Nousbeck and his team transformed a genetic construct containing the mutated form of SMARCAD1 into HeLa cells, a human laboratory cell line. In addition, they transformed the wildtype SMARCAD1 into HeLa cells as a control. Following RT-PCR of these expressive HeLa lines, the researchers found fragments of DNA of a length not found in the control group. These lengths mirrored the PCR-RFLP analysis the research group did of the family in question (Nousbeck et al., 2011).
This article establishes the tone with the title of “No Prints?, Evidence Points to Mutated Gene.” The title carefully dodges a common trope of genetic popular news articles that too often read “the gene for (insert disease) discovered.” After all, the absence or mutation of the correctly functioning allele of the gene is usually what is responsible for the disease, not the gene itself (Bhanoo, 2011).
Following the title, the article’s perspective zooms out about as far as it can go and talks about fingerprints themselves. In this way, the author tries to explain this subject to an audience that may not even know that fingerprints are entirely unique to each individual. Then, the article goes on to name the disease associated with no fingerprints. Essentially, the opening paragraph can be broken down to these points:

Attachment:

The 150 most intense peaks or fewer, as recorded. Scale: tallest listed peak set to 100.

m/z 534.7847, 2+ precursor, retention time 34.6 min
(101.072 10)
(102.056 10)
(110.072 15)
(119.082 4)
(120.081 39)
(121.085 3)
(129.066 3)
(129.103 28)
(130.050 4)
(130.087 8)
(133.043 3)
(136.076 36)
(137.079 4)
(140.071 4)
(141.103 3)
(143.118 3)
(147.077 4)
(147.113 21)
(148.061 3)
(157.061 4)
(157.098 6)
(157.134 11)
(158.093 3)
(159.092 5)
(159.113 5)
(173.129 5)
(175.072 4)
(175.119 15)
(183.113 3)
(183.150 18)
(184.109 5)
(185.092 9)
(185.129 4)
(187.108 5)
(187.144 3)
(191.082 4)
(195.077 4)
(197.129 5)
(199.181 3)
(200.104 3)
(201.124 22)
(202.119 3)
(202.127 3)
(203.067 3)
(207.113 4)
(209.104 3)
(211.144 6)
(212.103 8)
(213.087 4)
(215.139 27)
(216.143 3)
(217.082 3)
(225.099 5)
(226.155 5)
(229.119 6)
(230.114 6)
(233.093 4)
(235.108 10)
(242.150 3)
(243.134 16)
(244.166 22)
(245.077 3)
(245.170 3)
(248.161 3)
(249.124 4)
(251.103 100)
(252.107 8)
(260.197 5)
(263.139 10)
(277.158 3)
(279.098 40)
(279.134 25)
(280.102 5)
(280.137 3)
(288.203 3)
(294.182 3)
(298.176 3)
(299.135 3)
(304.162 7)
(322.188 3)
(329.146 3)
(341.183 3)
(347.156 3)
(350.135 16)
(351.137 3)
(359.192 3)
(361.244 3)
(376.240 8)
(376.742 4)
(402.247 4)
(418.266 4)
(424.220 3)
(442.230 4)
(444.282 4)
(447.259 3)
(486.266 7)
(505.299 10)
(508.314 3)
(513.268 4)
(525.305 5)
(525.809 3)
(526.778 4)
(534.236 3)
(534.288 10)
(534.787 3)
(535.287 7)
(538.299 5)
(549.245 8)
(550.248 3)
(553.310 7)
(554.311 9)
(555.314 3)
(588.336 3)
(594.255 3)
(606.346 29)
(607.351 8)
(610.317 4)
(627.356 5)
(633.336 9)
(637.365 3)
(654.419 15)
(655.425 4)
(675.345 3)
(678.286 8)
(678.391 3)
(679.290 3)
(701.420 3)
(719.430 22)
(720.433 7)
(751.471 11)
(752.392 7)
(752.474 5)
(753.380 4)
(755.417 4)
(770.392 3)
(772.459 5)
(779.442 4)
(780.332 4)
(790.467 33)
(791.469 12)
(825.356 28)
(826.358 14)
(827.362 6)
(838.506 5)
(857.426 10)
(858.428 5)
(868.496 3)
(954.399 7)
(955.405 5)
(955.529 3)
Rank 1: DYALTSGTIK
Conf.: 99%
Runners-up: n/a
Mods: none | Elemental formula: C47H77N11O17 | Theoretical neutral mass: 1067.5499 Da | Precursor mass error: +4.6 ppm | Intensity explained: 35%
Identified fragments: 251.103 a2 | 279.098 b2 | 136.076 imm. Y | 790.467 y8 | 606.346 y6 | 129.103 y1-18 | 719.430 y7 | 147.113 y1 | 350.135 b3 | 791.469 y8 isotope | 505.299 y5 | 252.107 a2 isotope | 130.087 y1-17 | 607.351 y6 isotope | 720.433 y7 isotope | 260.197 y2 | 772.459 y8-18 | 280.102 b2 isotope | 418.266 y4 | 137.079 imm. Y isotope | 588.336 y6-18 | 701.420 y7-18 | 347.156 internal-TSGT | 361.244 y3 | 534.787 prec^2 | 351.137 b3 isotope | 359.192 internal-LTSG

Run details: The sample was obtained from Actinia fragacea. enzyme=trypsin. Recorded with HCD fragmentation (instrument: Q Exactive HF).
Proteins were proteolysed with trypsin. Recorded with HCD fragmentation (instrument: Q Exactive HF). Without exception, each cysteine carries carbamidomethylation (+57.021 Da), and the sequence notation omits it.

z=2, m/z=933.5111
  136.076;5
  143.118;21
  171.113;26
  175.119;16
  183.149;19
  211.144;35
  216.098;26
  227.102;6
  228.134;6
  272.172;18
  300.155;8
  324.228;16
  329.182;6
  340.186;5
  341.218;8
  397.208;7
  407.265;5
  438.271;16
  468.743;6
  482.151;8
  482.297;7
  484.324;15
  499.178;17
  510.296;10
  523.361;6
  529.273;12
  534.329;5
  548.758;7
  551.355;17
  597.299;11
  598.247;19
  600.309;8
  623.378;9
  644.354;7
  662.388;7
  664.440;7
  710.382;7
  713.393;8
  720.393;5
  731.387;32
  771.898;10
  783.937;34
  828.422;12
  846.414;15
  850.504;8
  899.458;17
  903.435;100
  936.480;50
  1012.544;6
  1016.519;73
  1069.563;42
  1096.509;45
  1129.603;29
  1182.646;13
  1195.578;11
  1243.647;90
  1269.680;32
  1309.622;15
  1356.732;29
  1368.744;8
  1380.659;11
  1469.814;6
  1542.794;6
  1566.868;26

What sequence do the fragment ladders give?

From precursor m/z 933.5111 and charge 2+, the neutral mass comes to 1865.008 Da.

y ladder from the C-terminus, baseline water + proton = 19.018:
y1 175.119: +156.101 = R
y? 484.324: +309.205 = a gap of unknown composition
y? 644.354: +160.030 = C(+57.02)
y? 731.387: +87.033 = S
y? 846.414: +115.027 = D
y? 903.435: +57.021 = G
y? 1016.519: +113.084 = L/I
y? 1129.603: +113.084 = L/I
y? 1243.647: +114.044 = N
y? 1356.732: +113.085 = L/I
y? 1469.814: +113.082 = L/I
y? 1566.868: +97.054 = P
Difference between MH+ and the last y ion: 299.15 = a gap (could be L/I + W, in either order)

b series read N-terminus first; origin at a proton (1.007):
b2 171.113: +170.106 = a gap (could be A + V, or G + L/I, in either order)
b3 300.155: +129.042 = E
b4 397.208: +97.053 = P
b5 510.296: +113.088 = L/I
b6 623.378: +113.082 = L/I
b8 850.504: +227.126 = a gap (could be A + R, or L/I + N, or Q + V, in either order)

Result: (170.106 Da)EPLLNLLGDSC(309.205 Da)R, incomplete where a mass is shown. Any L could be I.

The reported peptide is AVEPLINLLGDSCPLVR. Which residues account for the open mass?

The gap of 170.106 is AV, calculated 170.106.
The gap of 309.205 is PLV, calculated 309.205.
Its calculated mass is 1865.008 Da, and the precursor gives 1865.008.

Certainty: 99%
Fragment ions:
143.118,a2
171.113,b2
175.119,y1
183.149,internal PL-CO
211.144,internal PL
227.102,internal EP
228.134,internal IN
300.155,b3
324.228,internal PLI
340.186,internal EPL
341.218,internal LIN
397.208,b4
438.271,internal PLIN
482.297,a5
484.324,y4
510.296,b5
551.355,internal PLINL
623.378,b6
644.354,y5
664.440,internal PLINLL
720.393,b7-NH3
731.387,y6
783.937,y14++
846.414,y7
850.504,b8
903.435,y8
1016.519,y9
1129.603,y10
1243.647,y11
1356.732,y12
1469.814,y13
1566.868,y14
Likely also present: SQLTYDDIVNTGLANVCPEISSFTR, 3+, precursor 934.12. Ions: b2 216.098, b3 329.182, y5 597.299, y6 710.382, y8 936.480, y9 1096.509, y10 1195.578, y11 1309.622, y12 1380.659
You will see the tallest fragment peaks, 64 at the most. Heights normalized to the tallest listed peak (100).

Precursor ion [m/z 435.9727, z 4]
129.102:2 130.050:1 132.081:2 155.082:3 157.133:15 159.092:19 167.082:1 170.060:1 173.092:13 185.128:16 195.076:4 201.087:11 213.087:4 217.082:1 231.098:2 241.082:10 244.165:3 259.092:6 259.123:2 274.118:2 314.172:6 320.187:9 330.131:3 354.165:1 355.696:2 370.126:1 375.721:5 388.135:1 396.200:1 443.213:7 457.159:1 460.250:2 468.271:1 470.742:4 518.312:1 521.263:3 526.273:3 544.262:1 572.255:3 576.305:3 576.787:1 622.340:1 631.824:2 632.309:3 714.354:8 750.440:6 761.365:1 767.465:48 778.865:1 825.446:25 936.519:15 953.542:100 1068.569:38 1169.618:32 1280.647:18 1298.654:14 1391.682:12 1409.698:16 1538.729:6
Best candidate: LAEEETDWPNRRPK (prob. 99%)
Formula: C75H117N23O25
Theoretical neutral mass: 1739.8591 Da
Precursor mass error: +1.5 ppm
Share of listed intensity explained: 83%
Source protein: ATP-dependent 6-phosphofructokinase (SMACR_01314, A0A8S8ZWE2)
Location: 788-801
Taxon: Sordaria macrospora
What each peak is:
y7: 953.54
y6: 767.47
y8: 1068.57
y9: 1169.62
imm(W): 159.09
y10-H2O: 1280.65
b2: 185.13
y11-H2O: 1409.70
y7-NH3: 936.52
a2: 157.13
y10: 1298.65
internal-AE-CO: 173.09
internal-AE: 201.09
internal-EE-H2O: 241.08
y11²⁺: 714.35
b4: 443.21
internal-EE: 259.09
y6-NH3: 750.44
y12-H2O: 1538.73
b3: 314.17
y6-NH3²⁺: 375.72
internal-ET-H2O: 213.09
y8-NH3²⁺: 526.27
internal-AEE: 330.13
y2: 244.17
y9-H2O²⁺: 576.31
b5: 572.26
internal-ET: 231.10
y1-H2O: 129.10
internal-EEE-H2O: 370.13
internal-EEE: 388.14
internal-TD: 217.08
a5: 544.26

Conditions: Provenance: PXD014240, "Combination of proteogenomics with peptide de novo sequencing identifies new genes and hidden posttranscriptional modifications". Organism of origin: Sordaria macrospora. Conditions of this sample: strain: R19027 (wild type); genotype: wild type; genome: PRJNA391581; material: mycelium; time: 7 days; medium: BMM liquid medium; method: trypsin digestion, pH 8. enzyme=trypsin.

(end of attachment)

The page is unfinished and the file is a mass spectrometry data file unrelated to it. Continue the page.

To say that the research team found the mutation that causes the disease is a slight overstatement. According to Kua et al. (2004), the problem here is lack of qualifiers and generalized overstatement. Sindya Bhanoo, the author of the New York Times article, omits several important facets of the discovery in question. For starters, the researchers have strong evidence that the mutation of the gene causes the observed affliction, but “have identified the gene mutation that causes the disease” (Bhanoo, 2011) lacks the qualifiers and suggests a certainty also found in the primary research article. In addition, it may be premature to say that all adermatoglyphia can be associated with this mutation. As stated in the primary research, abnormal fingerprints are often a symptom of other diseases (Nousbeck et al., 2011). The mutation the researchers discovered certainly appears to be the culprit for this family’s adermatoglyphia, but the research team has not yet found this mutation in the other three families displaying the disease. In fact, because those families also show skin blistering and other symptoms, they probably have a different mutation.